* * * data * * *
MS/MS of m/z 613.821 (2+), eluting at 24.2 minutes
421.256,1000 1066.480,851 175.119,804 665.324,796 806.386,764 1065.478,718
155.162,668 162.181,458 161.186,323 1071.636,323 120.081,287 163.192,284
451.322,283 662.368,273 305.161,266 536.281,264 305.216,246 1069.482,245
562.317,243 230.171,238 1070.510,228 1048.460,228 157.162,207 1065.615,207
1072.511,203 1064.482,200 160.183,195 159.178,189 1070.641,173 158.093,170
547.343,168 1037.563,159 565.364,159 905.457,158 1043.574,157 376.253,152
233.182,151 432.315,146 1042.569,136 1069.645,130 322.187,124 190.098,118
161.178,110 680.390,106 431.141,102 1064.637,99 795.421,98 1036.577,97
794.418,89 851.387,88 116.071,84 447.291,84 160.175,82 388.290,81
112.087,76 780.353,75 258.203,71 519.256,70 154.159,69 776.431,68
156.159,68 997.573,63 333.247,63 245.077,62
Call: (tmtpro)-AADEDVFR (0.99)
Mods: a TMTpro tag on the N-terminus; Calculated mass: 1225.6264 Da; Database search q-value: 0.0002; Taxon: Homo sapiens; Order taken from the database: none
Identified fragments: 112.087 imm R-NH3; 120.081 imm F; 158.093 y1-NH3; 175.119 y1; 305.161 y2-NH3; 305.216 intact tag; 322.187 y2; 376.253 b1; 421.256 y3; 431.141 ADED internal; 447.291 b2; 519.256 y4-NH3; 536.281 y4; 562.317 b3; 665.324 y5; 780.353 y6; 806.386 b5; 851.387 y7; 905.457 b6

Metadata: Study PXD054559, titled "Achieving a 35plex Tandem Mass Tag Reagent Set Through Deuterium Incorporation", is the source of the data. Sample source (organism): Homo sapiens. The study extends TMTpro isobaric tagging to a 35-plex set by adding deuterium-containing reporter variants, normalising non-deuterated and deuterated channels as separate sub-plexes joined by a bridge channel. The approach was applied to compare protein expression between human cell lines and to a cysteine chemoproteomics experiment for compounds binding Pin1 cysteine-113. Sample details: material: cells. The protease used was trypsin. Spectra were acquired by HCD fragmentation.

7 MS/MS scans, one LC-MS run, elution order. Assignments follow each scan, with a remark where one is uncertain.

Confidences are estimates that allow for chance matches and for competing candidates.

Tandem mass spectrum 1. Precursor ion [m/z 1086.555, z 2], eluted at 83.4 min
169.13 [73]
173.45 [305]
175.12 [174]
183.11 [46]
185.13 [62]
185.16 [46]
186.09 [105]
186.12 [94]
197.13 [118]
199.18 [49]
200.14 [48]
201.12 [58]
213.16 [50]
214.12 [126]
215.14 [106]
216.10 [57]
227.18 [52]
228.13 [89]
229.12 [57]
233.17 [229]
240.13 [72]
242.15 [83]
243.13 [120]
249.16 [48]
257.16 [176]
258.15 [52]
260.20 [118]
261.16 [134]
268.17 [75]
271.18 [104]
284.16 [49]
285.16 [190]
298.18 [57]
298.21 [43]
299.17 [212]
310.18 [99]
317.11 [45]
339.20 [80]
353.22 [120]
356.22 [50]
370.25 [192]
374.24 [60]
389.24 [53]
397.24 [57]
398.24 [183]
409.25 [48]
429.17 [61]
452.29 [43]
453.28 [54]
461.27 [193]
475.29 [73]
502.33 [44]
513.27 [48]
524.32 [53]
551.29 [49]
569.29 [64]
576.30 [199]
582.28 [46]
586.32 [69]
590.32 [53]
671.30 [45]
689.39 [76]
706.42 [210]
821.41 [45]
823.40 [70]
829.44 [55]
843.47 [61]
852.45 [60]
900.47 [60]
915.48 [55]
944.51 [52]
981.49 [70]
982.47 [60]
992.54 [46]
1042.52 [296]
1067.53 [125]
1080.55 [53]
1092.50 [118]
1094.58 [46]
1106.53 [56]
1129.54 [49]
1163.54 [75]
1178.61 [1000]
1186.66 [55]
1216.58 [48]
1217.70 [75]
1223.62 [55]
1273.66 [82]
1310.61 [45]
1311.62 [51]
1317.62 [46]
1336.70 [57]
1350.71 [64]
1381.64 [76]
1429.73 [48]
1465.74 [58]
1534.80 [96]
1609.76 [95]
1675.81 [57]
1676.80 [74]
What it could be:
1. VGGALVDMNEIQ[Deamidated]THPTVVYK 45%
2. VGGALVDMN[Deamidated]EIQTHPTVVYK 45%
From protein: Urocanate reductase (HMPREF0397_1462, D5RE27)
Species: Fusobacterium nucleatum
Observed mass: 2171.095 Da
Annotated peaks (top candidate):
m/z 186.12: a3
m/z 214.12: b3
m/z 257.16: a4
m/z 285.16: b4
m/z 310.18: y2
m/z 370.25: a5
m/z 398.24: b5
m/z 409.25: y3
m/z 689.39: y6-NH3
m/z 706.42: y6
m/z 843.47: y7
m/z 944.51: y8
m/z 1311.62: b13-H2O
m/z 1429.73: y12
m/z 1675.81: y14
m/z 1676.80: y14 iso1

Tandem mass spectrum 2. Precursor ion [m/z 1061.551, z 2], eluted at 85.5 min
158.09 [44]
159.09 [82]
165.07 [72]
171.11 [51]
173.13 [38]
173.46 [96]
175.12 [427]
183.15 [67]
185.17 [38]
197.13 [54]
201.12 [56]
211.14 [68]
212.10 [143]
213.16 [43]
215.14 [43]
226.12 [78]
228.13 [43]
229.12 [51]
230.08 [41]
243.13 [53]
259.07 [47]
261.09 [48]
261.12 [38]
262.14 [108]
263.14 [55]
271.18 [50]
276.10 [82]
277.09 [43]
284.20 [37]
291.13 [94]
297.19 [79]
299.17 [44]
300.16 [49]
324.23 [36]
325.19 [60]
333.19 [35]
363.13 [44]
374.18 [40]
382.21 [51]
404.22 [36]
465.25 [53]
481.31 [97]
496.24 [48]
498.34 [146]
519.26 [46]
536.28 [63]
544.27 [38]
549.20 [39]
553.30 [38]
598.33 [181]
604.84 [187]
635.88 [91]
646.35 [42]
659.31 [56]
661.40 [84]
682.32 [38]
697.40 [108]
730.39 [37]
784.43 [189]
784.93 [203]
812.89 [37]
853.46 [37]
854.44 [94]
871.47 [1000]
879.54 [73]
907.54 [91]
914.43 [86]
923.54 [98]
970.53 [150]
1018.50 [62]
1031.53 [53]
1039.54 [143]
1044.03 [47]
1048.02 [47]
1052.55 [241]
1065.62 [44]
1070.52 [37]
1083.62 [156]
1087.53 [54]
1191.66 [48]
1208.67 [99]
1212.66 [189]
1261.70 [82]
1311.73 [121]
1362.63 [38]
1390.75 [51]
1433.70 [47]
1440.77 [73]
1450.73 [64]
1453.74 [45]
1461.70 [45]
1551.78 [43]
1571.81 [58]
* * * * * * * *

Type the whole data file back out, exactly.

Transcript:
MS/MS of m/z 613.821 (2+), eluting at 24.2 minutes
421.256,1000 1066.480,851 175.119,804 665.324,796 806.386,764 1065.478,718
155.162,668 162.181,458 161.186,323 1071.636,323 120.081,287 163.192,284
451.322,283 662.368,273 305.161,266 536.281,264 305.216,246 1069.482,245
562.317,243 230.171,238 1070.510,228 1048.460,228 157.162,207 1065.615,207
1072.511,203 1064.482,200 160.183,195 159.178,189 1070.641,173 158.093,170
547.343,168 1037.563,159 565.364,159 905.457,158 1043.574,157 376.253,152
233.182,151 432.315,146 1042.569,136 1069.645,130 322.187,124 190.098,118
161.178,110 680.390,106 431.141,102 1064.637,99 795.421,98 1036.577,97
794.418,89 851.387,88 116.071,84 447.291,84 160.175,82 388.290,81
112.087,76 780.353,75 258.203,71 519.256,70 154.159,69 776.431,68
156.159,68 997.573,63 333.247,63 245.077,62
Call: (tmtpro)-AADEDVFR (0.99)
Mods: a TMTpro tag on the N-terminus; Calculated mass: 1225.6264 Da; Database search q-value: 0.0002; Taxon: Homo sapiens; Order taken from the database: none
Identified fragments: 112.087 imm R-NH3; 120.081 imm F; 158.093 y1-NH3; 175.119 y1; 305.161 y2-NH3; 305.216 intact tag; 322.187 y2; 376.253 b1; 421.256 y3; 431.141 ADED internal; 447.291 b2; 519.256 y4-NH3; 536.281 y4; 562.317 b3; 665.324 y5; 780.353 y6; 806.386 b5; 851.387 y7; 905.457 b6

Metadata: Study PXD054559, titled "Achieving a 35plex Tandem Mass Tag Reagent Set Through Deuterium Incorporation", is the source of the data. Sample source (organism): Homo sapiens. The study extends TMTpro isobaric tagging to a 35-plex set by adding deuterium-containing reporter variants, normalising non-deuterated and deuterated channels as separate sub-plexes joined by a bridge channel. The approach was applied to compare protein expression between human cell lines and to a cysteine chemoproteomics experiment for compounds binding Pin1 cysteine-113. Sample details: material: cells. The protease used was trypsin. Spectra were acquired by HCD fragmentation.

7 MS/MS scans, one LC-MS run, elution order. Assignments follow each scan, with a remark where one is uncertain.

Confidences are estimates that allow for chance matches and for competing candidates.

Tandem mass spectrum 1. Precursor ion [m/z 1086.555, z 2], eluted at 83.4 min
169.13 [73]
173.45 [305]
175.12 [174]
183.11 [46]
185.13 [62]
185.16 [46]
186.09 [105]
186.12 [94]
197.13 [118]
199.18 [49]
200.14 [48]
201.12 [58]
213.16 [50]
214.12 [126]
215.14 [106]
216.10 [57]
227.18 [52]
228.13 [89]
229.12 [57]
233.17 [229]
240.13 [72]
242.15 [83]
243.13 [120]
249.16 [48]
257.16 [176]
258.15 [52]
260.20 [118]
261.16 [134]
268.17 [75]
271.18 [104]
284.16 [49]
285.16 [190]
298.18 [57]
298.21 [43]
299.17 [212]
310.18 [99]
317.11 [45]
339.20 [80]
353.22 [120]
356.22 [50]
370.25 [192]
374.24 [60]
389.24 [53]
397.24 [57]
398.24 [183]
409.25 [48]
429.17 [61]
452.29 [43]
453.28 [54]
461.27 [193]
475.29 [73]
502.33 [44]
513.27 [48]
524.32 [53]
551.29 [49]
569.29 [64]
576.30 [199]
582.28 [46]
586.32 [69]
590.32 [53]
671.30 [45]
689.39 [76]
706.42 [210]
821.41 [45]
823.40 [70]
829.44 [55]
843.47 [61]
852.45 [60]
900.47 [60]
915.48 [55]
944.51 [52]
981.49 [70]
982.47 [60]
992.54 [46]
1042.52 [296]
1067.53 [125]
1080.55 [53]
1092.50 [118]
1094.58 [46]
1106.53 [56]
1129.54 [49]
1163.54 [75]
1178.61 [1000]
1186.66 [55]
1216.58 [48]
1217.70 [75]
1223.62 [55]
1273.66 [82]
1310.61 [45]
1311.62 [51]
1317.62 [46]
1336.70 [57]
1350.71 [64]
1381.64 [76]
1429.73 [48]
1465.74 [58]
1534.80 [96]
1609.76 [95]
1675.81 [57]
1676.80 [74]
What it could be:
1. VGGALVDMNEIQ[Deamidated]THPTVVYK 45%
2. VGGALVDMN[Deamidated]EIQTHPTVVYK 45%
From protein: Urocanate reductase (HMPREF0397_1462, D5RE27)
Species: Fusobacterium nucleatum
Observed mass: 2171.095 Da
Annotated peaks (top candidate):
m/z 186.12: a3
m/z 214.12: b3
m/z 257.16: a4
m/z 285.16: b4
m/z 310.18: y2
m/z 370.25: a5
m/z 398.24: b5
m/z 409.25: y3
m/z 689.39: y6-NH3
m/z 706.42: y6
m/z 843.47: y7
m/z 944.51: y8
m/z 1311.62: b13-H2O
m/z 1429.73: y12
m/z 1675.81: y14
m/z 1676.80: y14 iso1

Tandem mass spectrum 2. Precursor ion [m/z 1061.551, z 2], eluted at 85.5 min
158.09 [44]
159.09 [82]
165.07 [72]
171.11 [51]
173.13 [38]
173.46 [96]
175.12 [427]
183.15 [67]
185.17 [38]
197.13 [54]
201.12 [56]
211.14 [68]
212.10 [143]
213.16 [43]
215.14 [43]
226.12 [78]
228.13 [43]
229.12 [51]
230.08 [41]
243.13 [53]
259.07 [47]
261.09 [48]
261.12 [38]
262.14 [108]
263.14 [55]
271.18 [50]
276.10 [82]
277.09 [43]
284.20 [37]
291.13 [94]
297.19 [79]
299.17 [44]
300.16 [49]
324.23 [36]
325.19 [60]
333.19 [35]
363.13 [44]
374.18 [40]
382.21 [51]
404.22 [36]
465.25 [53]
481.31 [97]
496.24 [48]
498.34 [146]
519.26 [46]
536.28 [63]
544.27 [38]
549.20 [39]
553.30 [38]
598.33 [181]
604.84 [187]
635.88 [91]
646.35 [42]
659.31 [56]
661.40 [84]
682.32 [38]
697.40 [108]
730.39 [37]
784.43 [189]
784.93 [203]
812.89 [37]
853.46 [37]
854.44 [94]
871.47 [1000]
879.54 [73]
907.54 [91]
914.43 [86]
923.54 [98]
970.53 [150]
1018.50 [62]
1031.53 [53]
1039.54 [143]
1044.03 [47]
1048.02 [47]
1052.55 [241]
1065.62 [44]
1070.52 [37]
1083.62 [156]
1087.53 [54]
1191.66 [48]
1208.67 [99]
1212.66 [189]
1261.70 [82]
1311.73 [121]
1362.63 [38]
1390.75 [51]
1433.70 [47]
1440.77 [73]
1450.73 [64]
1453.74 [45]
1461.70 [45]
1551.78 [43]
1571.81 [58]